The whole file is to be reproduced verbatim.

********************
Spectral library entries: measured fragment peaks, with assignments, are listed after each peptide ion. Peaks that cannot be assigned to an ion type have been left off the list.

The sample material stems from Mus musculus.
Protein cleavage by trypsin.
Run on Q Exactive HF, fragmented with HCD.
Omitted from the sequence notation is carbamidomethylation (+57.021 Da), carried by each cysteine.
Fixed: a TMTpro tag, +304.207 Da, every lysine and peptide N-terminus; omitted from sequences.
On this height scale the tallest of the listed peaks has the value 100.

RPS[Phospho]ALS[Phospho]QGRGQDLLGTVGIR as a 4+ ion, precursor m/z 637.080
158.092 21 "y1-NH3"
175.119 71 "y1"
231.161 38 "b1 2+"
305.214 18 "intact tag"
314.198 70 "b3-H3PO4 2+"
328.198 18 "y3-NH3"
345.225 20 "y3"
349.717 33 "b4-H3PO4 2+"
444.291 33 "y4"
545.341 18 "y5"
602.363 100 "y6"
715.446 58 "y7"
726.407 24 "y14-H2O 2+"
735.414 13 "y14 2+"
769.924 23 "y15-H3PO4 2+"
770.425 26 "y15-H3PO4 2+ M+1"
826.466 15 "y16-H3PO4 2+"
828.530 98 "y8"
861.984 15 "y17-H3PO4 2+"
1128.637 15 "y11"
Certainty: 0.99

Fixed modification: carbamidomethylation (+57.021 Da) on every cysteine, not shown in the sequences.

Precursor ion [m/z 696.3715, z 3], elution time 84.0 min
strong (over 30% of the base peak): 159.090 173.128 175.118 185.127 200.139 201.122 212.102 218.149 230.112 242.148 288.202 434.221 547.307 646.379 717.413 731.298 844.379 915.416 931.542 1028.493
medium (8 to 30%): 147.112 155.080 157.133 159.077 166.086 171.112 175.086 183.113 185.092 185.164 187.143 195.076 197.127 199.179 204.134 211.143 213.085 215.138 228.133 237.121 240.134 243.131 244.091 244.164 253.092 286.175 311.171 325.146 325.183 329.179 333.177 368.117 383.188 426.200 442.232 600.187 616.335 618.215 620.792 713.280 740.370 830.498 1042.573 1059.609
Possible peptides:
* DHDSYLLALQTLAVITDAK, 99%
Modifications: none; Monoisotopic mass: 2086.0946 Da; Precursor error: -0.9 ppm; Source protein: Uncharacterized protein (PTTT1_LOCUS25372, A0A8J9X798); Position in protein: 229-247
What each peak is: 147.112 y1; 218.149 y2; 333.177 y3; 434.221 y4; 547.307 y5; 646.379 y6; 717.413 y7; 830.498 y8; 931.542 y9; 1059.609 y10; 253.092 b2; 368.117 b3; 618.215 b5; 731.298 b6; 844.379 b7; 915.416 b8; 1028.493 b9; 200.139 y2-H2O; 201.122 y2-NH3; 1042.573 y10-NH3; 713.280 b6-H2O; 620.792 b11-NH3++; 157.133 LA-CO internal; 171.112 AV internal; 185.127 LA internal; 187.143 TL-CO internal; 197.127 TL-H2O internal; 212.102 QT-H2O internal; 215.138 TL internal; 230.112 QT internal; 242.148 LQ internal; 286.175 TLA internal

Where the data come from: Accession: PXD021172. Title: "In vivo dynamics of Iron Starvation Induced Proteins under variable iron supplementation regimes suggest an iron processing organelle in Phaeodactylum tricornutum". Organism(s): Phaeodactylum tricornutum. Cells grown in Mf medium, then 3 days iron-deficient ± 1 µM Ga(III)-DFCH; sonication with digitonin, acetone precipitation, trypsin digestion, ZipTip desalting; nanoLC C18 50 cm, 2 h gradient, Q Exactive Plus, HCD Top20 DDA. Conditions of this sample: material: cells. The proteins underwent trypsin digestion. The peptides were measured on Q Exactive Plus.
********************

Spectral library entries: measured fragment peaks, with assignments, are listed after each peptide ion. Peaks that cannot be assigned to an ion type have been left off the list.

The sample material stems from Mus musculus.
Protein cleavage by trypsin.
Run on Q Exactive HF, fragmented with HCD.
Omitted from the sequence notation is carbamidomethylation (+57.021 Da), carried by each cysteine.
Fixed: a TMTpro tag, +304.207 Da, every lysine and peptide N-terminus; omitted from sequences.
On this height scale the tallest of the listed peaks has the value 100.

RPS[Phospho]ALS[Phospho]QGRGQDLLGTVGIR as a 4+ ion, precursor m/z 637.080
158.092 21 "y1-NH3"
175.119 71 "y1"
231.161 38 "b1 2+"
305.214 18 "intact tag"
314.198 70 "b3-H3PO4 2+"
328.198 18 "y3-NH3"
345.225 20 "y3"
349.717 33 "b4-H3PO4 2+"
444.291 33 "y4"
545.341 18 "y5"
602.363 100 "y6"
715.446 58 "y7"
726.407 24 "y14-H2O 2+"
735.414 13 "y14 2+"
769.924 23 "y15-H3PO4 2+"
770.425 26 "y15-H3PO4 2+ M+1"
826.466 15 "y16-H3PO4 2+"
828.530 98 "y8"
861.984 15 "y17-H3PO4 2+"
1128.637 15 "y11"
Certainty: 0.99

Fixed modification: carbamidomethylation (+57.021 Da) on every cysteine, not shown in the sequences.

Precursor ion [m/z 696.3715, z 3], elution time 84.0 min
strong (over 30% of the base peak): 159.090 173.128 175.118 185.127 200.139 201.122 212.102 218.149 230.112 242.148 288.202 434.221 547.307 646.379 717.413 731.298 844.379 915.416 931.542 1028.493
medium (8 to 30%): 147.112 155.080 157.133 159.077 166.086 171.112 175.086 183.113 185.092 185.164 187.143 195.076 197.127 199.179 204.134 211.143 213.085 215.138 228.133 237.121 240.134 243.131 244.091 244.164 253.092 286.175 311.171 325.146 325.183 329.179 333.177 368.117 383.188 426.200 442.232 600.187 616.335 618.215 620.792 713.280 740.370 830.498 1042.573 1059.609
Possible peptides:
* DHDSYLLALQTLAVITDAK, 99%
Modifications: none; Monoisotopic mass: 2086.0946 Da; Precursor error: -0.9 ppm; Source protein: Uncharacterized protein (PTTT1_LOCUS25372, A0A8J9X798); Position in protein: 229-247
What each peak is: 147.112 y1; 218.149 y2; 333.177 y3; 434.221 y4; 547.307 y5; 646.379 y6; 717.413 y7; 830.498 y8; 931.542 y9; 1059.609 y10; 253.092 b2; 368.117 b3; 618.215 b5; 731.298 b6; 844.379 b7; 915.416 b8; 1028.493 b9; 200.139 y2-H2O; 201.122 y2-NH3; 1042.573 y10-NH3; 713.280 b6-H2O; 620.792 b11-NH3++; 157.133 LA-CO internal; 171.112 AV internal; 185.127 LA internal; 187.143 TL-CO internal; 197.127 TL-H2O internal; 212.102 QT-H2O internal; 215.138 TL internal; 230.112 QT internal; 242.148 LQ internal; 286.175 TLA internal

Where the data come from: Accession: PXD021172. Title: "In vivo dynamics of Iron Starvation Induced Proteins under variable iron supplementation regimes suggest an iron processing organelle in Phaeodactylum tricornutum". Organism(s): Phaeodactylum tricornutum. Cells grown in Mf medium, then 3 days iron-deficient ± 1 µM Ga(III)-DFCH; sonication with digitonin, acetone precipitation, trypsin digestion, ZipTip desalting; nanoLC C18 50 cm, 2 h gradient, Q Exactive Plus, HCD Top20 DDA. Conditions of this sample: material: cells. The proteins underwent trypsin digestion. The peptides were measured on Q Exactive Plus.